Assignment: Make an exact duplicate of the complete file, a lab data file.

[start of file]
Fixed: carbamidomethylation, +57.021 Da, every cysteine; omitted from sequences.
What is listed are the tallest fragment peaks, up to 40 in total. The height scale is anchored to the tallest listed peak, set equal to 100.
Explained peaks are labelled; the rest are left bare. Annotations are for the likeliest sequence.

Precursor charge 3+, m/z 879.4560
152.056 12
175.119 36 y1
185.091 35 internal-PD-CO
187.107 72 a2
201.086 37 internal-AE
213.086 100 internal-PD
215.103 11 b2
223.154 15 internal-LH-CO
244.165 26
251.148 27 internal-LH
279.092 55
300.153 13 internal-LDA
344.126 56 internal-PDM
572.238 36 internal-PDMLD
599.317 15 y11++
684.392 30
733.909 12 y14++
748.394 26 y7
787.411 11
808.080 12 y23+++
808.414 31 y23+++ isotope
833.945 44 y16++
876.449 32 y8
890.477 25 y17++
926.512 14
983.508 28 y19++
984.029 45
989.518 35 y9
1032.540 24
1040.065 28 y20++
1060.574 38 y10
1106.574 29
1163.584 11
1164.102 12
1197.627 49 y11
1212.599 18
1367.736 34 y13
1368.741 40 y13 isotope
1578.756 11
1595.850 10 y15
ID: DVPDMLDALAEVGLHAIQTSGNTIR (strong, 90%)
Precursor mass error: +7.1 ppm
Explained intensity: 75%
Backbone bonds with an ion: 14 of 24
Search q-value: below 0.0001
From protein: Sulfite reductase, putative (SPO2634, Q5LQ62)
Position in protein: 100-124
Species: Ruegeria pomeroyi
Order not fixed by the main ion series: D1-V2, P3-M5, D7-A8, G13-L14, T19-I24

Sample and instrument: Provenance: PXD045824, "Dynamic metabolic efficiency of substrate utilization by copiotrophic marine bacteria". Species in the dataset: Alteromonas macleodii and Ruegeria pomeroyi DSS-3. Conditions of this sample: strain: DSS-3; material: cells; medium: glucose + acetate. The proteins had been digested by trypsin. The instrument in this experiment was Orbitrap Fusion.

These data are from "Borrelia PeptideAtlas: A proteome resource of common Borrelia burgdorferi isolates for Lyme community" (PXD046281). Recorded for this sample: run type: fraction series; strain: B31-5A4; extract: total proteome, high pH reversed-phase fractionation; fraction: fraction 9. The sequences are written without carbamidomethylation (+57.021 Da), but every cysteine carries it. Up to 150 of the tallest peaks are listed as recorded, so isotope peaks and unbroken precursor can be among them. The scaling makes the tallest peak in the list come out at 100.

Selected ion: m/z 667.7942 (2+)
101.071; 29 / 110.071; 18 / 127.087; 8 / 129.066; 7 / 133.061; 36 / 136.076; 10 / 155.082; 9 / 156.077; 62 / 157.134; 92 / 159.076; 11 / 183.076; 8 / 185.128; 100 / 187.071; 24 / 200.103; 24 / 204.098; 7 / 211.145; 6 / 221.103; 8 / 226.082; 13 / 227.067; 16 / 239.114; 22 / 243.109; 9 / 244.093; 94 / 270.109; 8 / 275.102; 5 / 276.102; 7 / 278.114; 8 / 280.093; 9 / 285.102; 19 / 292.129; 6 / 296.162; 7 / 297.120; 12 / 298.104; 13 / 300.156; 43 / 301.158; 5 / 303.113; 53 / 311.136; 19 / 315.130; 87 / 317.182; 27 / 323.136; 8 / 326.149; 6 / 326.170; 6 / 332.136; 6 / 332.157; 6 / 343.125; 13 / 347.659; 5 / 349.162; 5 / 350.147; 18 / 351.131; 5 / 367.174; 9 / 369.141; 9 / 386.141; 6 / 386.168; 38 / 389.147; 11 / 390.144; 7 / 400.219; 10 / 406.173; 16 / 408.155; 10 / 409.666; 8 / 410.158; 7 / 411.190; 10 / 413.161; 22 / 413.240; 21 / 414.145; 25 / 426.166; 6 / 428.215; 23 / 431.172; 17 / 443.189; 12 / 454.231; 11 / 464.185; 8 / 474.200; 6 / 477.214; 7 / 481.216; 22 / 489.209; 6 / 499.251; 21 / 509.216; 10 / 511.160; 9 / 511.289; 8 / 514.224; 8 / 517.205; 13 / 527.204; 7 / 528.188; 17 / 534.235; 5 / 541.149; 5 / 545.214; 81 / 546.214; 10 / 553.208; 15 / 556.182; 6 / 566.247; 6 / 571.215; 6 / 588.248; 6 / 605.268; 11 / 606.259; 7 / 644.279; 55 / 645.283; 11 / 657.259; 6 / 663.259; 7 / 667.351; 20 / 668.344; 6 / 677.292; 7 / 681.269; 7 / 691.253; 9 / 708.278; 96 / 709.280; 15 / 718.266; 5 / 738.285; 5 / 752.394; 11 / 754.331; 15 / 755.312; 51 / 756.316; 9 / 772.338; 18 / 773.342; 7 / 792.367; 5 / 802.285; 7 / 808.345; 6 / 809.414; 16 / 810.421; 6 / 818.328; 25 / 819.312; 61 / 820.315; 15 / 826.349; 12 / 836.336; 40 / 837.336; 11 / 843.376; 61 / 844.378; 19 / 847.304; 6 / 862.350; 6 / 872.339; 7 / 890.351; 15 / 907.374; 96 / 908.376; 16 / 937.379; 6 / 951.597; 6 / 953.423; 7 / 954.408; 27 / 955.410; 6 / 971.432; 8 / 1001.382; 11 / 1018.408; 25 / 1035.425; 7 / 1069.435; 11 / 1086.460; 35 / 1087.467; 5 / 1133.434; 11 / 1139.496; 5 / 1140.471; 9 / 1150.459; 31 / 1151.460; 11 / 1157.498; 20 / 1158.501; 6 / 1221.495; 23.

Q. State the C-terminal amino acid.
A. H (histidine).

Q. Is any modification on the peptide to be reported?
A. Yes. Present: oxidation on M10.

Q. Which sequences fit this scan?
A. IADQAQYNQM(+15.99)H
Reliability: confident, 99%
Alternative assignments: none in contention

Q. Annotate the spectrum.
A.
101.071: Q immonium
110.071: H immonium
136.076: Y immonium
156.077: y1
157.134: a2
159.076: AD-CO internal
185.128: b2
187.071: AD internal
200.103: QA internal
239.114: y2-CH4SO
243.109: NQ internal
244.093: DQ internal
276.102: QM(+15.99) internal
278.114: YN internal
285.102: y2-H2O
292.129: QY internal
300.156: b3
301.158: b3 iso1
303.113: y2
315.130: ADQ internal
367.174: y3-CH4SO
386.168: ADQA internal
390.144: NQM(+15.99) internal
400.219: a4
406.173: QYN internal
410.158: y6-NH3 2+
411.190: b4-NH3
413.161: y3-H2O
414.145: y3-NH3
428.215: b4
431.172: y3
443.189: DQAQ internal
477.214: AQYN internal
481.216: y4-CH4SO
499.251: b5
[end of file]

Fixed: carbamidomethylation, +57.021 Da, every cysteine; omitted from sequences.
What is listed are the tallest fragment peaks, up to 40 in total. The height scale is anchored to the tallest listed peak, set equal to 100.
Explained peaks are labelled; the rest are left bare. Annotations are for the likeliest sequence.

Precursor charge 3+, m/z 879.4560
152.056 12
175.119 36 y1
185.091 35 internal-PD-CO
187.107 72 a2
201.086 37 internal-AE
213.086 100 internal-PD
215.103 11 b2
223.154 15 internal-LH-CO
244.165 26
251.148 27 internal-LH
279.092 55
300.153 13 internal-LDA
344.126 56 internal-PDM
572.238 36 internal-PDMLD
599.317 15 y11++
684.392 30
733.909 12 y14++
748.394 26 y7
787.411 11
808.080 12 y23+++
808.414 31 y23+++ isotope
833.945 44 y16++
876.449 32 y8
890.477 25 y17++
926.512 14
983.508 28 y19++
984.029 45
989.518 35 y9
1032.540 24
1040.065 28 y20++
1060.574 38 y10
1106.574 29
1163.584 11
1164.102 12
1197.627 49 y11
1212.599 18
1367.736 34 y13
1368.741 40 y13 isotope
1578.756 11
1595.850 10 y15
ID: DVPDMLDALAEVGLHAIQTSGNTIR (strong, 90%)
Precursor mass error: +7.1 ppm
Explained intensity: 75%
Backbone bonds with an ion: 14 of 24
Search q-value: below 0.0001
From protein: Sulfite reductase, putative (SPO2634, Q5LQ62)
Position in protein: 100-124
Species: Ruegeria pomeroyi
Order not fixed by the main ion series: D1-V2, P3-M5, D7-A8, G13-L14, T19-I24

Sample and instrument: Provenance: PXD045824, "Dynamic metabolic efficiency of substrate utilization by copiotrophic marine bacteria". Species in the dataset: Alteromonas macleodii and Ruegeria pomeroyi DSS-3. Conditions of this sample: strain: DSS-3; material: cells; medium: glucose + acetate. The proteins had been digested by trypsin. The instrument in this experiment was Orbitrap Fusion.

These data are from "Borrelia PeptideAtlas: A proteome resource of common Borrelia burgdorferi isolates for Lyme community" (PXD046281). Recorded for this sample: run type: fraction series; strain: B31-5A4; extract: total proteome, high pH reversed-phase fractionation; fraction: fraction 9. The sequences are written without carbamidomethylation (+57.021 Da), but every cysteine carries it. Up to 150 of the tallest peaks are listed as recorded, so isotope peaks and unbroken precursor can be among them. The scaling makes the tallest peak in the list come out at 100.

Selected ion: m/z 667.7942 (2+)
101.071; 29 / 110.071; 18 / 127.087; 8 / 129.066; 7 / 133.061; 36 / 136.076; 10 / 155.082; 9 / 156.077; 62 / 157.134; 92 / 159.076; 11 / 183.076; 8 / 185.128; 100 / 187.071; 24 / 200.103; 24 / 204.098; 7 / 211.145; 6 / 221.103; 8 / 226.082; 13 / 227.067; 16 / 239.114; 22 / 243.109; 9 / 244.093; 94 / 270.109; 8 / 275.102; 5 / 276.102; 7 / 278.114; 8 / 280.093; 9 / 285.102; 19 / 292.129; 6 / 296.162; 7 / 297.120; 12 / 298.104; 13 / 300.156; 43 / 301.158; 5 / 303.113; 53 / 311.136; 19 / 315.130; 87 / 317.182; 27 / 323.136; 8 / 326.149; 6 / 326.170; 6 / 332.136; 6 / 332.157; 6 / 343.125; 13 / 347.659; 5 / 349.162; 5 / 350.147; 18 / 351.131; 5 / 367.174; 9 / 369.141; 9 / 386.141; 6 / 386.168; 38 / 389.147; 11 / 390.144; 7 / 400.219; 10 / 406.173; 16 / 408.155; 10 / 409.666; 8 / 410.158; 7 / 411.190; 10 / 413.161; 22 / 413.240; 21 / 414.145; 25 / 426.166; 6 / 428.215; 23 / 431.172; 17 / 443.189; 12 / 454.231; 11 / 464.185; 8 / 474.200; 6 / 477.214; 7 / 481.216; 22 / 489.209; 6 / 499.251; 21 / 509.216; 10 / 511.160; 9 / 511.289; 8 / 514.224; 8 / 517.205; 13 / 527.204; 7 / 528.188; 17 / 534.235; 5 / 541.149; 5 / 545.214; 81 / 546.214; 10 / 553.208; 15 / 556.182; 6 / 566.247; 6 / 571.215; 6 / 588.248; 6 / 605.268; 11 / 606.259; 7 / 644.279; 55 / 645.283; 11 / 657.259; 6 / 663.259; 7 / 667.351; 20 / 668.344; 6 / 677.292; 7 / 681.269; 7 / 691.253; 9 / 708.278; 96 / 709.280; 15 / 718.266; 5 / 738.285; 5 / 752.394; 11 / 754.331; 15 / 755.312; 51 / 756.316; 9 / 772.338; 18 / 773.342; 7 / 792.367; 5 / 802.285; 7 / 808.345; 6 / 809.414; 16 / 810.421; 6 / 818.328; 25 / 819.312; 61 / 820.315; 15 / 826.349; 12 / 836.336; 40 / 837.336; 11 / 843.376; 61 / 844.378; 19 / 847.304; 6 / 862.350; 6 / 872.339; 7 / 890.351; 15 / 907.374; 96 / 908.376; 16 / 937.379; 6 / 951.597; 6 / 953.423; 7 / 954.408; 27 / 955.410; 6 / 971.432; 8 / 1001.382; 11 / 1018.408; 25 / 1035.425; 7 / 1069.435; 11 / 1086.460; 35 / 1087.467; 5 / 1133.434; 11 / 1139.496; 5 / 1140.471; 9 / 1150.459; 31 / 1151.460; 11 / 1157.498; 20 / 1158.501; 6 / 1221.495; 23.

Q. State the C-terminal amino acid.
A. H (histidine).

Q. Is any modification on the peptide to be reported?
A. Yes. Present: oxidation on M10.

Q. Which sequences fit this scan?
A. IADQAQYNQM(+15.99)H
Reliability: confident, 99%
Alternative assignments: none in contention

Q. Annotate the spectrum.
A.
101.071: Q immonium
110.071: H immonium
136.076: Y immonium
156.077: y1
157.134: a2
159.076: AD-CO internal
185.128: b2
187.071: AD internal
200.103: QA internal
239.114: y2-CH4SO
243.109: NQ internal
244.093: DQ internal
276.102: QM(+15.99) internal
278.114: YN internal
285.102: y2-H2O
292.129: QY internal
300.156: b3
301.158: b3 iso1
303.113: y2
315.130: ADQ internal
367.174: y3-CH4SO
386.168: ADQA internal
390.144: NQM(+15.99) internal
400.219: a4
406.173: QYN internal
410.158: y6-NH3 2+
411.190: b4-NH3
413.161: y3-H2O
414.145: y3-NH3
428.215: b4
431.172: y3
443.189: DQAQ internal
477.214: AQYN internal
481.216: y4-CH4SO
499.251: b5